Pompano Beach, Florida

Touch down at the Ft. Lauderdale Hollywood International Airport was 10:15 pm, but it was like it was 7:15 pm for us.  That was good, because we couldn't find our condo in Pompano Beach until midnight.  We almost walked to the beach that was only a block and a half away, but we nixed that over getting up early to take a sunrise stroll.

We did not make it for the sunrise, but it was a beautiful, warm and breezy day with waves breaking close to the beach.  The first thing we spotted were yellow taped areas marking off an area about 10-12 square feet.  Upon closer inspection we spied a cautioning tag attached to the marker closest to the water.  It warned us that if we disturbed this area in any way, shape, or form, we would be cited with a $50,000 fine for abusing a turtle nesting site.  No identification or date was written, so we did not know when the tape was placed nor what kind of turtle was involved.

I spent some time looking up what Pompano Beach had accomplished in helping the potential newborns to survive.  In 1999 a law was passed that lights nearest the beach were to be turned off so as not to distract the newly hatched turtles away from the water.  It is usually the bright full moon that draws their attention towards the sea.

There are three kinds of turtles that use this area for nesting:  loggerheads, greens, and leatherbacks. The loggerhead turtles' peak nesting time is late June into July.  The gestation period of 53-55 days would have them hatching in mid to late September.  The greens are a little earlier nesting, while the leatherbacks are unpredictable.  The marked areas we saw must have been a late loggerhead nester.  I wonder if anyone will come back and watch the little guys and gals as they head off to the water?

Once when we were in Mexico, we stayed at a housing development on a beach where nightly runs were made along the beach to discover turtle nesting sites.  If one was discovered, the Mexican Marines that were on patrol, would dig up the eggs after the mother laid them, place them in styrofoam boxes packed with sand, labeled with the date, and placed in a storage shed until the due date for hatching.  Once they started to hatch, the turtles were herded towards the edge of the water with humans lining the way.  We were told that about 75% of the turtles would survive. If they were left to fend for themselves, the eggs would often be dug up by the locals for food, or if they did hatch, raccoons, foxes, and birds were the on land predators; in water, fish and other birds would attack them so that only about 3% survived.  By the way, we got to see a mother turtle lay her eggs there in the bright full moon off Mexico's western coast.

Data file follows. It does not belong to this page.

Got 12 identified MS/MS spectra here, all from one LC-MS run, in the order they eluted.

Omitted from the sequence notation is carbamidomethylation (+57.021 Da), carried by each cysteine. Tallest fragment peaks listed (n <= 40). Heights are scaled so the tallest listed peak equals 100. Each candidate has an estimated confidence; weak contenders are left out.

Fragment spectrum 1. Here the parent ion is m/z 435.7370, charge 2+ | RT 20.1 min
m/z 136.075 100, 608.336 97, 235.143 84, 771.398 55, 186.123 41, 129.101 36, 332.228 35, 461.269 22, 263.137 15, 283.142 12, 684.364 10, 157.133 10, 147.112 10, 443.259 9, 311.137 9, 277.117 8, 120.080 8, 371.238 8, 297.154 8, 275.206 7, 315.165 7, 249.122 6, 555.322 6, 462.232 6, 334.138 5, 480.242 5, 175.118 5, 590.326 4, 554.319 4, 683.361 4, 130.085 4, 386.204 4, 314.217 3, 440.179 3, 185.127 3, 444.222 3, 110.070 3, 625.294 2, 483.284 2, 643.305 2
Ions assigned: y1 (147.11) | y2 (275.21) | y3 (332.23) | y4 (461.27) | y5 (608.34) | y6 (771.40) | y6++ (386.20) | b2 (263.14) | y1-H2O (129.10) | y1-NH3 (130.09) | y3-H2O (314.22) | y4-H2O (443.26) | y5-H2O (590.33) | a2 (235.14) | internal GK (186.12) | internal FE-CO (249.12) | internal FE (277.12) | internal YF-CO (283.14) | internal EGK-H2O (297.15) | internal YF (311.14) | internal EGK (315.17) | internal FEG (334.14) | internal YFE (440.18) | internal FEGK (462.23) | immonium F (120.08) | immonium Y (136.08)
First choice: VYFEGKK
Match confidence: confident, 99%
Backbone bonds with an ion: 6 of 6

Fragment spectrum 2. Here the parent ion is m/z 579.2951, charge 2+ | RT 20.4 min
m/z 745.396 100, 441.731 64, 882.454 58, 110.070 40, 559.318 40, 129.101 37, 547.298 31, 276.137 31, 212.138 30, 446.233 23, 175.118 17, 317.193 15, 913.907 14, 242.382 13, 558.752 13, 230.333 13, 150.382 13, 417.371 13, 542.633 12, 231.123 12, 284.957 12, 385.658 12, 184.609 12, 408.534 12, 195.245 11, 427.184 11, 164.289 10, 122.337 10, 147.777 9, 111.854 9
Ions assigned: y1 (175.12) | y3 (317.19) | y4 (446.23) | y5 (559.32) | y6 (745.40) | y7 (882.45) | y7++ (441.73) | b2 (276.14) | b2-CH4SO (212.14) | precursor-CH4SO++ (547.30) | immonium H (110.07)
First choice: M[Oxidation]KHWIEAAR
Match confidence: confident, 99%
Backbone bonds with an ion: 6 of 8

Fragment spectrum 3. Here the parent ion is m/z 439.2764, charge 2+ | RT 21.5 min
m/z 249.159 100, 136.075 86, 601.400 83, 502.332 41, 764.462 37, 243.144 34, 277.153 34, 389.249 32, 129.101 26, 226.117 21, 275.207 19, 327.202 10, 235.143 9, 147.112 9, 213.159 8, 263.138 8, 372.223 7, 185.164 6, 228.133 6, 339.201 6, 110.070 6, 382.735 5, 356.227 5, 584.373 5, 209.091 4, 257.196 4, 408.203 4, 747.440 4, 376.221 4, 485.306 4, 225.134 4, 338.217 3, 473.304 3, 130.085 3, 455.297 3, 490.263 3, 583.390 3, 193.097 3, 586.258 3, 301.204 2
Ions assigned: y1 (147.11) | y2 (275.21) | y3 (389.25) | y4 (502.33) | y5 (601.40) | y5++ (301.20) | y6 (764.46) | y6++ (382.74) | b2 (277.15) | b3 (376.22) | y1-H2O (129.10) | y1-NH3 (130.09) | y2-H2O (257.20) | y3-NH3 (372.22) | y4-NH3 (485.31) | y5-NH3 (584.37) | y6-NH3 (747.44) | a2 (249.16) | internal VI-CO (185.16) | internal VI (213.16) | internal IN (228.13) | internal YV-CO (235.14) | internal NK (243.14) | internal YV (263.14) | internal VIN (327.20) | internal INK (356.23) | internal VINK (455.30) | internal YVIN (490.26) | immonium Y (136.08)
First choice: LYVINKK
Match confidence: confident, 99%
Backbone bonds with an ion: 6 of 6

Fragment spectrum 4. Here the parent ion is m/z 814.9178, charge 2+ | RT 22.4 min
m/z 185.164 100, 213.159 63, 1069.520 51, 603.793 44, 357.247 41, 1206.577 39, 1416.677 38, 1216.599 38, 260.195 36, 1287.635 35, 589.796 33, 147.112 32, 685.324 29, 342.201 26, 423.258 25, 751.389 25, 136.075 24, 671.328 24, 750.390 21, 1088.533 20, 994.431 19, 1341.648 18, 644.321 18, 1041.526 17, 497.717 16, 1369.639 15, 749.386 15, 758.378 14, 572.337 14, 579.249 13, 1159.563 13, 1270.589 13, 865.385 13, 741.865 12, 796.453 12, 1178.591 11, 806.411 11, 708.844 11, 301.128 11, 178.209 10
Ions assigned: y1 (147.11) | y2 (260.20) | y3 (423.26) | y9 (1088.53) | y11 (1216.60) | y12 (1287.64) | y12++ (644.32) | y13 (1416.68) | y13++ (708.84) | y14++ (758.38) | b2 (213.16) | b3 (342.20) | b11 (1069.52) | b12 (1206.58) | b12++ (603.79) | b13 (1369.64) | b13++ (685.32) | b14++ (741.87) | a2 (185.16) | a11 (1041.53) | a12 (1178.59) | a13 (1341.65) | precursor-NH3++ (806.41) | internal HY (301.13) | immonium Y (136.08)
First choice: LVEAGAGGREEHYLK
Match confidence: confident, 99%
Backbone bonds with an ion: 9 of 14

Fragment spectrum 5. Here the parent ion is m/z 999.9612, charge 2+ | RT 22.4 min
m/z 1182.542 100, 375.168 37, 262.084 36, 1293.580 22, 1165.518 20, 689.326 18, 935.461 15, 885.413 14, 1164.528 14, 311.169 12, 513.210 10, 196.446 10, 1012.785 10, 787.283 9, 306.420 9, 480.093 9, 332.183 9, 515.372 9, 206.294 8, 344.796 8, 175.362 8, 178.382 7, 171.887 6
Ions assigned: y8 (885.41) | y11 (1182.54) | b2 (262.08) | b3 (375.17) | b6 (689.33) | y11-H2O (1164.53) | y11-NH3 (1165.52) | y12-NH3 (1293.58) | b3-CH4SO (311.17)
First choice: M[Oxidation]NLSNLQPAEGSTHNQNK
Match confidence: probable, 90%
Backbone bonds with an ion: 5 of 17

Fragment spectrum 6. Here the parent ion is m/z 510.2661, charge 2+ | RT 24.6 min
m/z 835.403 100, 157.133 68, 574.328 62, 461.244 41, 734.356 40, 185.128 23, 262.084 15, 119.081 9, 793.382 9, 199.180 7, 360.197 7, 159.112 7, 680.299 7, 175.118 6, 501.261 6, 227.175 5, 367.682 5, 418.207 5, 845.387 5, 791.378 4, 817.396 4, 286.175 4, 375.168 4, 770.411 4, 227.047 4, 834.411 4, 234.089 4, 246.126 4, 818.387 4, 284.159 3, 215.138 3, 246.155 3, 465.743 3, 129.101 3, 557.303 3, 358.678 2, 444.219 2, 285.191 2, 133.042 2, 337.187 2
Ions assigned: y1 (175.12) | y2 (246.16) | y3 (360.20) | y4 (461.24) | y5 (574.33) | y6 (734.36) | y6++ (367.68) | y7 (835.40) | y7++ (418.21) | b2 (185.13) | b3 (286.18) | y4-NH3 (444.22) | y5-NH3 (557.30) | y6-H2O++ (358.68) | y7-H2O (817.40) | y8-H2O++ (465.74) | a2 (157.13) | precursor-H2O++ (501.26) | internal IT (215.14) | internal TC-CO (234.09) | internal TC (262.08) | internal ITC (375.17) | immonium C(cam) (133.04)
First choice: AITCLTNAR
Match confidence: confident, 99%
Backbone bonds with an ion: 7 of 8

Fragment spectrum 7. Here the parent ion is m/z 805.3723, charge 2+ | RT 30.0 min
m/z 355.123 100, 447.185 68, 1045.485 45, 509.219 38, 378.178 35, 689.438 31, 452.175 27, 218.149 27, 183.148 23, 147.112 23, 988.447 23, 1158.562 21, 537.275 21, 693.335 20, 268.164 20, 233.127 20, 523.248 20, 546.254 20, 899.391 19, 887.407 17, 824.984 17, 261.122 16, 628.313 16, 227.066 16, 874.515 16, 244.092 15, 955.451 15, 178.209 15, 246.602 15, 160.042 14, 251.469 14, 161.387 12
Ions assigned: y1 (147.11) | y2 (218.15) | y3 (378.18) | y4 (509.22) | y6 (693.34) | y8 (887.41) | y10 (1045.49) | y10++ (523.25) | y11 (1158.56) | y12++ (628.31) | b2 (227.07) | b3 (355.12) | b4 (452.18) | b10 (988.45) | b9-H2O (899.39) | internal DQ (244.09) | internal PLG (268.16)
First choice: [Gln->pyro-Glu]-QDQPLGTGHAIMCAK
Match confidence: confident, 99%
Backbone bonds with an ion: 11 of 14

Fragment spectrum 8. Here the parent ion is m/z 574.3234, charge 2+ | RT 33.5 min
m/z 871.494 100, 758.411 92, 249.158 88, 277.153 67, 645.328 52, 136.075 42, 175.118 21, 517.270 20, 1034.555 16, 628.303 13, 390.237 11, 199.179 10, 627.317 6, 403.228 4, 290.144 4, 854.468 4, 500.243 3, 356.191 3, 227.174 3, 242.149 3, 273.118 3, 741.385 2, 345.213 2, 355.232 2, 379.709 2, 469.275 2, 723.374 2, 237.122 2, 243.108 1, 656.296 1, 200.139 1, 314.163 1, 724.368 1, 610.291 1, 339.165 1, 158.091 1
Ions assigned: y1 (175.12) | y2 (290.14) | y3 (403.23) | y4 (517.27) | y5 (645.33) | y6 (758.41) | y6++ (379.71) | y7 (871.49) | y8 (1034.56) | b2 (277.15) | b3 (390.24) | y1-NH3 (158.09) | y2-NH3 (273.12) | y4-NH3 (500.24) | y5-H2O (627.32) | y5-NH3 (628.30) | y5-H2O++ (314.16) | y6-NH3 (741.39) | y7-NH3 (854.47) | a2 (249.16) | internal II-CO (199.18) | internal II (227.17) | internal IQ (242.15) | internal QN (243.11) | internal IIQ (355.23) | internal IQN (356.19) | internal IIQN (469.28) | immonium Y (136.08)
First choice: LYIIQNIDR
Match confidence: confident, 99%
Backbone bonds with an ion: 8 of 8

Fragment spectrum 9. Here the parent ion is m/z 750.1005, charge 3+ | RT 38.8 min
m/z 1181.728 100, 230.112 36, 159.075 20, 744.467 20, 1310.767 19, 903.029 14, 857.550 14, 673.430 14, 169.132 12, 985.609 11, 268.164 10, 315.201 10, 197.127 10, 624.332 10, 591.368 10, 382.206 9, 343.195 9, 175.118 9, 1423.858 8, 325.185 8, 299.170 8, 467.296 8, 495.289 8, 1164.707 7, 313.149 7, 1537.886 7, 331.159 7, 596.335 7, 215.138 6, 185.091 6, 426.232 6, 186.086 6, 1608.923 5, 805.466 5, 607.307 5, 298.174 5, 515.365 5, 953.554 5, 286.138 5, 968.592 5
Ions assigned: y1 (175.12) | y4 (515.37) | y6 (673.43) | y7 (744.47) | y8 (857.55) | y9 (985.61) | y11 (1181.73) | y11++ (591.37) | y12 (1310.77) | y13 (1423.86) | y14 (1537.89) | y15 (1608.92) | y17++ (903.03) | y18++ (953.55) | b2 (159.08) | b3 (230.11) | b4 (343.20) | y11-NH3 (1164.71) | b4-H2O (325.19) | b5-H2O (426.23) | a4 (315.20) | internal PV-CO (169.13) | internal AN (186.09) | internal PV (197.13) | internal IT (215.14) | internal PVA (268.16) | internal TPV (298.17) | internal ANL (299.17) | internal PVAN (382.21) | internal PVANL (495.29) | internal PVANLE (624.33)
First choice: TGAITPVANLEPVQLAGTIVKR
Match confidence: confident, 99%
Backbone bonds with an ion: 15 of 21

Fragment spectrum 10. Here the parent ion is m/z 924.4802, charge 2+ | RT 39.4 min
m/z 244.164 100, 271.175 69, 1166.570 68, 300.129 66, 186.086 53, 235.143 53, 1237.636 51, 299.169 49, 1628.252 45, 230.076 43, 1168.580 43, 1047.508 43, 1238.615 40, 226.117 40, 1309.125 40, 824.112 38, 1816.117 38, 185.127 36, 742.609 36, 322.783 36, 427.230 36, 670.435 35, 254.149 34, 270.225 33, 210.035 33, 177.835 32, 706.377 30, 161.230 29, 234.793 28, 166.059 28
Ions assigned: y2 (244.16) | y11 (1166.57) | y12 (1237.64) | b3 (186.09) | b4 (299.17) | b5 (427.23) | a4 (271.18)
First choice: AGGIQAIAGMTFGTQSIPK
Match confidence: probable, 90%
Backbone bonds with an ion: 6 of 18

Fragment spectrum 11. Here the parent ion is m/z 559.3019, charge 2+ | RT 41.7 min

Thursday, September 30, 2010

Burning Man 2010 Rap Up

One of the Rovers with Burner gifts
I love Burning Man.  We had heard about it years before we actually started going.  And before I quit nattering on about 2010, I wanted to mention two more important aspects of Burning Man that I really hadn't written anything about before, especially for you who have never been there before.

First is that no money changes hands at Burning Man.Yes, you do pay a big ticket price to get in for the week, but if you are on the email list, you know when the tickets for the coming Burn are first put on sale, which are the cheapest ones.  The longer you dither about going, the more it will cost you.   Of course, it used to be free.  But that belongs in another post about what it used to be.  It is what is now...we have to live with that...there is no going back with over 51,000 people attending.  Okay, you can buy ice which benefits the Gerlach community.  And you can buy coffee, etc. at Center Camp. But THAT IS IT!  If you missed out, go read about BM as a gifting society, or better yet, visit the Burning Man web site.

S-Car-Go  (Totally Solar Powered)